Three Brookdale students carved into their first American Thanksgiving this year by joining Brookdale employees in their homes as part of a new, college-wide “Thanksgiving Dinner Host Program.”
International students Karen Suazo, Farina Wong and Irene Yang were invited to spend the holiday with Brookdale faculty, staff and their families, sampling traditional foods and experiencing unique holiday traditions for the first time.
Wong and Yang, who arrived in the U.S. in August and are currently studying English as a Second Language (ESL), spent Thanksgiving with International Education Center (IEC) coordinator Lucyna Wadych-Ketley and her family.
“It was very exciting and comfortable,” said Wong, of Hong Kong. “Their friends and family were interested in talking about my culture and hobbies. I only knew a little bit about Thanksgiving beforehand, but I thought it was good to see everyone sitting down together for a meal.”
“The food was very good,” added Yang, of China. “It was my first time having turkey, actually. We don’t have a celebration like that in China, so it was a good experience for us. I loved being able to go to Lucy’s house and spend time with them.”
Suazo, a business administration major from Honduras, said she didn’t celebrate her first American Thanksgiving in 2016 because she has no family in the U.S. This year, she said, she jumped at the opportunity to spend the holiday with associate education professor Ave Latte and her family.
“I am here by myself, so this was the first time I had the chance to know more about American culture and how they celebrate Thanksgiving,” said Suazo, who came to the U.S. in 2016. “It was the most wonderful experience that I have had in my time in America. It was very special for me. I spent the whole day with them, and they cooked vegetarian food just for me and even showed me how to cook their recipes on my own… They welcomed me like family, and they were so amazing to me. I love my college.”
The holiday hosting initiative, coordinated through the IEC, was spearheaded by assistant mathematics professor Nathalie Darden. The goal, Darden said, was to create a warm, welcoming environment for some of the college’s nearly 160 international students and help them stave off homesickness during the holiday season.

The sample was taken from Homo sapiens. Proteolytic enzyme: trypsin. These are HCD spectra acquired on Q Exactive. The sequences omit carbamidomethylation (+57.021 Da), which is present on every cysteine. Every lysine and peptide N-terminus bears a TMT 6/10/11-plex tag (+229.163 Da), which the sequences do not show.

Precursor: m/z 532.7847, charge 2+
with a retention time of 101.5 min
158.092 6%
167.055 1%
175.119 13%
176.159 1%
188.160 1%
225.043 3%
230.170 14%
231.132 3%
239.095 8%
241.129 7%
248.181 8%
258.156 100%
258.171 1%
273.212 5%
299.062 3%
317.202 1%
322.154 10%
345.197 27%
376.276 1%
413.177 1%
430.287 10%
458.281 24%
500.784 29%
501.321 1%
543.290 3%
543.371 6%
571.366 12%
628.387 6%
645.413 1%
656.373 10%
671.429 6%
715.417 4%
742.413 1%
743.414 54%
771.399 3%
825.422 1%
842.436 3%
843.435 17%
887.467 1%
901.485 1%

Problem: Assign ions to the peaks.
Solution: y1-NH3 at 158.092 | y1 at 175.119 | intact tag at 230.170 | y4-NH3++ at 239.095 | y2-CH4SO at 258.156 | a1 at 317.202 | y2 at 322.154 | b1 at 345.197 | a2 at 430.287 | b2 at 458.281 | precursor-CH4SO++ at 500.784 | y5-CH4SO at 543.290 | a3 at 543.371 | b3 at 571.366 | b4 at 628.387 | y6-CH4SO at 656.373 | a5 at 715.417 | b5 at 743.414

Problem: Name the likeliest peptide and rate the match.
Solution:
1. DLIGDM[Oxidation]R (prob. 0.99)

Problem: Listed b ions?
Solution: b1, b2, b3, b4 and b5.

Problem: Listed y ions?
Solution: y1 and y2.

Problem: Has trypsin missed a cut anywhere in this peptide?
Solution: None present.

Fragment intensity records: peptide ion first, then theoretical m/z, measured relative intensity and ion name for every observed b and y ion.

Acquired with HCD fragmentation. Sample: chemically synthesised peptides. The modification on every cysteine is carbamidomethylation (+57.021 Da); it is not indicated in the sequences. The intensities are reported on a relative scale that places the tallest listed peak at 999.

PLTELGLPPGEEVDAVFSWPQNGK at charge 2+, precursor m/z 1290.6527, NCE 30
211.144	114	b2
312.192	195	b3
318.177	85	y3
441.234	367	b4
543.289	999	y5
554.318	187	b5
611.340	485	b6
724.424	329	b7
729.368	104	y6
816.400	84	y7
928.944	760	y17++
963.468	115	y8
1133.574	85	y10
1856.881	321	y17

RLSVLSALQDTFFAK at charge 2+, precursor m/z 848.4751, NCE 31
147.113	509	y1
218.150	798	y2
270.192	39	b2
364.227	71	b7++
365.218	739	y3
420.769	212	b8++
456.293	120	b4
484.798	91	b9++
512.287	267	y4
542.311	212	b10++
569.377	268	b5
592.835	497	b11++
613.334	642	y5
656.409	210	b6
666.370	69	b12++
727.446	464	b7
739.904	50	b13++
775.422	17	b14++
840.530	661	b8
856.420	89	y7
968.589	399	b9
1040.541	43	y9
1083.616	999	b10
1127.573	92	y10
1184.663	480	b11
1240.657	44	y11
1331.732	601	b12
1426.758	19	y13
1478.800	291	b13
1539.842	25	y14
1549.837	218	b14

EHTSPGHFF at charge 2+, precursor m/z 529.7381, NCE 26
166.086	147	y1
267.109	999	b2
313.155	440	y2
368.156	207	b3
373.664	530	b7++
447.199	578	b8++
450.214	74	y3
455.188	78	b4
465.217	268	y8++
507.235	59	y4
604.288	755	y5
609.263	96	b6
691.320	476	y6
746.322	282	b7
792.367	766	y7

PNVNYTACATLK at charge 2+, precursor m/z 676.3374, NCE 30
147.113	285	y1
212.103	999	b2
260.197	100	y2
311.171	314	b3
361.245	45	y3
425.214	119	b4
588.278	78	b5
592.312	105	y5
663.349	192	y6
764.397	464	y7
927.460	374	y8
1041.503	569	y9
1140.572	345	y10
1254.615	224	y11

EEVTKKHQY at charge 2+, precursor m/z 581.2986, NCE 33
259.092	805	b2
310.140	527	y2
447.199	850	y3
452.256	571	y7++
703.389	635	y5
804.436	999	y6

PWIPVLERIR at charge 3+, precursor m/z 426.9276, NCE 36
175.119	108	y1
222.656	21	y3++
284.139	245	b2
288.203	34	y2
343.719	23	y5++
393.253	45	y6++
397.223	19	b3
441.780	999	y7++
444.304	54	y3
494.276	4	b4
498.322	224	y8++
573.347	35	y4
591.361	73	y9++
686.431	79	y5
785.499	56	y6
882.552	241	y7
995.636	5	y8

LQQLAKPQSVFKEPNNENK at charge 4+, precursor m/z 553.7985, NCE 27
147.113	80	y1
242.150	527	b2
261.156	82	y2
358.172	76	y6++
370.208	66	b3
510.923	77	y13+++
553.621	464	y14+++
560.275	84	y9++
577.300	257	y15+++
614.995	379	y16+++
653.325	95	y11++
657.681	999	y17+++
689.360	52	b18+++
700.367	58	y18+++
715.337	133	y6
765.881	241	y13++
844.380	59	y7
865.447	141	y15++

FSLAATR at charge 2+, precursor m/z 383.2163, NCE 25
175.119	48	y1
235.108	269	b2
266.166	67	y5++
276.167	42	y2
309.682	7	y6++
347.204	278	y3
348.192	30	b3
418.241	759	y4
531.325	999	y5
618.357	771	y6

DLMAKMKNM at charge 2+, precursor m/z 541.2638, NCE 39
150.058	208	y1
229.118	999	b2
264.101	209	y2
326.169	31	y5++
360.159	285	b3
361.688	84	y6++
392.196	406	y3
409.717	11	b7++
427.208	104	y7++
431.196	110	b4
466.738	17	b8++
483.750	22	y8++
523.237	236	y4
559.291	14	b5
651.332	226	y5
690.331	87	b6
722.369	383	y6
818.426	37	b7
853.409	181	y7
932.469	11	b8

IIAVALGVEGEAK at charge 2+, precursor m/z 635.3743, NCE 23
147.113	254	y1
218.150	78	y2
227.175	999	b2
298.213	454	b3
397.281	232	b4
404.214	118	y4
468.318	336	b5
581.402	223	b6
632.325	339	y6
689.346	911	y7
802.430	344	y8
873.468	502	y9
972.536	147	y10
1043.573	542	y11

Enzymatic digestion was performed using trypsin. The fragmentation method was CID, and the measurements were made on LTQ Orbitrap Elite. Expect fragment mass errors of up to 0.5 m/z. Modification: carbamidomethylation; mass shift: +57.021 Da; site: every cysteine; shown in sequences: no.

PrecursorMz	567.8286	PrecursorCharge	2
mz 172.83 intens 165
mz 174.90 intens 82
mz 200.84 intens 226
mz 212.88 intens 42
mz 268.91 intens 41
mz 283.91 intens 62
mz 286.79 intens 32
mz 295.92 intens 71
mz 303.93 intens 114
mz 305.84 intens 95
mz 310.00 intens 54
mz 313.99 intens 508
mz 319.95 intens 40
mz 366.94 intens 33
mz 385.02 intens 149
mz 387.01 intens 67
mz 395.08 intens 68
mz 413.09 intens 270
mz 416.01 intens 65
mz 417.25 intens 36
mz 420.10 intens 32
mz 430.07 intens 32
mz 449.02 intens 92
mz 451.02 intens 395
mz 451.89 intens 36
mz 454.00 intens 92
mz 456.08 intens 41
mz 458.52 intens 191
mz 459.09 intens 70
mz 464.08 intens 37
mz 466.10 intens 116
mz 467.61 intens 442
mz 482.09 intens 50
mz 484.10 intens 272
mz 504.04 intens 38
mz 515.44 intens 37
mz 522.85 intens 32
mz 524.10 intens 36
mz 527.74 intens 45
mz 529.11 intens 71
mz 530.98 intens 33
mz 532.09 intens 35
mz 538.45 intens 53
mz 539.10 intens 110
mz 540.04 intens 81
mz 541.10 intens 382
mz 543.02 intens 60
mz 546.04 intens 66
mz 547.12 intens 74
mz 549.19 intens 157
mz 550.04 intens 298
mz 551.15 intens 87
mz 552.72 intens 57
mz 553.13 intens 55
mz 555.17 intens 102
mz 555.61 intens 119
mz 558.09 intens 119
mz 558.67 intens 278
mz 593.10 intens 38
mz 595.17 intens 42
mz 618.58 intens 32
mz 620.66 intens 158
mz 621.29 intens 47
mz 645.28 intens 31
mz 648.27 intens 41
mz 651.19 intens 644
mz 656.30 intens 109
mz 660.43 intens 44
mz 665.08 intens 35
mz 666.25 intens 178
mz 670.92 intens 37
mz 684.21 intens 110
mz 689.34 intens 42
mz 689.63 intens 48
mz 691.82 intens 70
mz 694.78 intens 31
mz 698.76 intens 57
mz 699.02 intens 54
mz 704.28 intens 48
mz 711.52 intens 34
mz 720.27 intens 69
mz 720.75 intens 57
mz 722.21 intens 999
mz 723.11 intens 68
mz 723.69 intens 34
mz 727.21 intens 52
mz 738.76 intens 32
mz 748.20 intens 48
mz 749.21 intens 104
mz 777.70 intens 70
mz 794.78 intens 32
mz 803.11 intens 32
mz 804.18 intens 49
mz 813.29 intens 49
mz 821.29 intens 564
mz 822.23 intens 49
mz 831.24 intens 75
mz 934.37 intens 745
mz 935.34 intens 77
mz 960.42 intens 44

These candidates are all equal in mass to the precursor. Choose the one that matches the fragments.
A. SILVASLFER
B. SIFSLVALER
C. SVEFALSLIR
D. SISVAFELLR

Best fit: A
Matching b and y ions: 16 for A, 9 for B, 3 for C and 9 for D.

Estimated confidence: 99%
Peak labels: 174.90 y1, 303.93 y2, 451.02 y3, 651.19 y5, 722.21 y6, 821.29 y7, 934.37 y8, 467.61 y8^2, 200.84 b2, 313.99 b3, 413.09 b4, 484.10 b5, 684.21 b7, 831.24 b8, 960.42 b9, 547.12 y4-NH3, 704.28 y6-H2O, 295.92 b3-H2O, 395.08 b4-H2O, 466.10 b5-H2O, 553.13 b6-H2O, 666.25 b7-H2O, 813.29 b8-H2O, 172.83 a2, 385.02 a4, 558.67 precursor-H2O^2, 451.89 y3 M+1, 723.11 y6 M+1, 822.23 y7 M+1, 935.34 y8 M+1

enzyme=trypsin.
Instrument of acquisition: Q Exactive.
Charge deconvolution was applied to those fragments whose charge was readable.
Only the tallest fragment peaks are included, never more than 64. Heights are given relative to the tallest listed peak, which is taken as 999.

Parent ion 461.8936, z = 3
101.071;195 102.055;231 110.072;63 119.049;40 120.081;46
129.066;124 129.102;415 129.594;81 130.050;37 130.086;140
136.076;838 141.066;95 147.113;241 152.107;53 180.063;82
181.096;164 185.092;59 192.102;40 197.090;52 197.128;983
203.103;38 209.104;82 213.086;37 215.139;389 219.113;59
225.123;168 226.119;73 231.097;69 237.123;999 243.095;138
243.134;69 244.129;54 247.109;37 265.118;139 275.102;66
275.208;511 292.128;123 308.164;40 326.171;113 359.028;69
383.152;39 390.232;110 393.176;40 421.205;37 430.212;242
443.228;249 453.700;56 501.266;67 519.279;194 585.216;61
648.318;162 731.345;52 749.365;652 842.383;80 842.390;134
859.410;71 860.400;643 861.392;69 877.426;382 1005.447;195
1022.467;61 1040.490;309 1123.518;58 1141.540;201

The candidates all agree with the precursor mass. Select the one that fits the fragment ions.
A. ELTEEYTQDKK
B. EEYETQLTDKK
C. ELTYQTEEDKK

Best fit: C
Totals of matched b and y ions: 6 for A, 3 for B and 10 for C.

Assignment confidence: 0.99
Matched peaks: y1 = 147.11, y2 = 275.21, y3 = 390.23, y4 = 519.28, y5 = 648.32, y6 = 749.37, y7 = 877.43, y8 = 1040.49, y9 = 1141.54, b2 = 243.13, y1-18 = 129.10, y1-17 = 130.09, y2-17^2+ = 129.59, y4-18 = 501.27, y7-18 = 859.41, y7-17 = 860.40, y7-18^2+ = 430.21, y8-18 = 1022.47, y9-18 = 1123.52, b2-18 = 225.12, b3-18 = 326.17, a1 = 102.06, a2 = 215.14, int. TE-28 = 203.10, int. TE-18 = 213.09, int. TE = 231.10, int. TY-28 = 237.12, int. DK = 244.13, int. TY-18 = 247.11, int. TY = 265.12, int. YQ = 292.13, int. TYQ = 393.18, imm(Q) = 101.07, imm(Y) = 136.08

After working with international students at Brookdale and once studying as an international student herself in Paris, Darden said she was acutely aware of the loneliness and longing students can experience while living and working so far from home.
“As a student in Paris I felt homesick at times, and I also recognized and appreciated being surrounded by family and exposed to the French culture and foods, which added to my experience during that year,” said Darden. “This is why I decided to create the Thanksgiving Dinner Host Program, so Brookdale can share one of our holidays unique to the United States with our international students.”
While the students were grateful to experience their first Thanksgiving in America, their Brookdale hosts said they had just as much to be thankful for following the inaugural Thanksgiving Dinner Host Program.
“My Thanksgiving is already international: my husband is from England, I am from Poland, we have a lot of friends from different countries, so usually the only American-born people sitting at the table are my children,” said Wadych-Ketley. “We do not have family in the U.S., so on that day we like to invite people who are in a similar situation to us so we can create our own international family at our house.
“Our guests enriched our celebration and made it extra special for both adults and children,” she added. “During the dinner we talked about celebrations in their countries – what they usually eat for the Chinese New Year, the presents they give, the symbolic meanings of many things in Chinese culture, and things like that. We spoke a lot about languages as well, and we even tried to learn a little bit of Chinese.”
Latte said she was excited to share her Italian family’s Thanksgiving traditions with Suazo, including a variety of vegetarian-friendly pasta dishes and sides. Suazo and Latte also found common ground in one item deemed absolutely essential to both Italians and Hondurans: coffee.
“When Karen shared how important coffee is to her family and country, it was a lovely bonding moment,” said Latte. “It’s a ritual in my family to serve espresso, and with her as well. I felt very proud that she loves my coffee.
“It was a wonderfully fun day,” she added. “We love Karen, and we always want her to come back. In fact, we’ve already invited her to our Christmas celebrations. So the story continues.”
Darden and the IEC plan to continue to Holiday Hosting initiative next Thanksgiving. To volunteer as a host or to learn more, click here.
View more photos of the Thanksgiving guests and hosts here.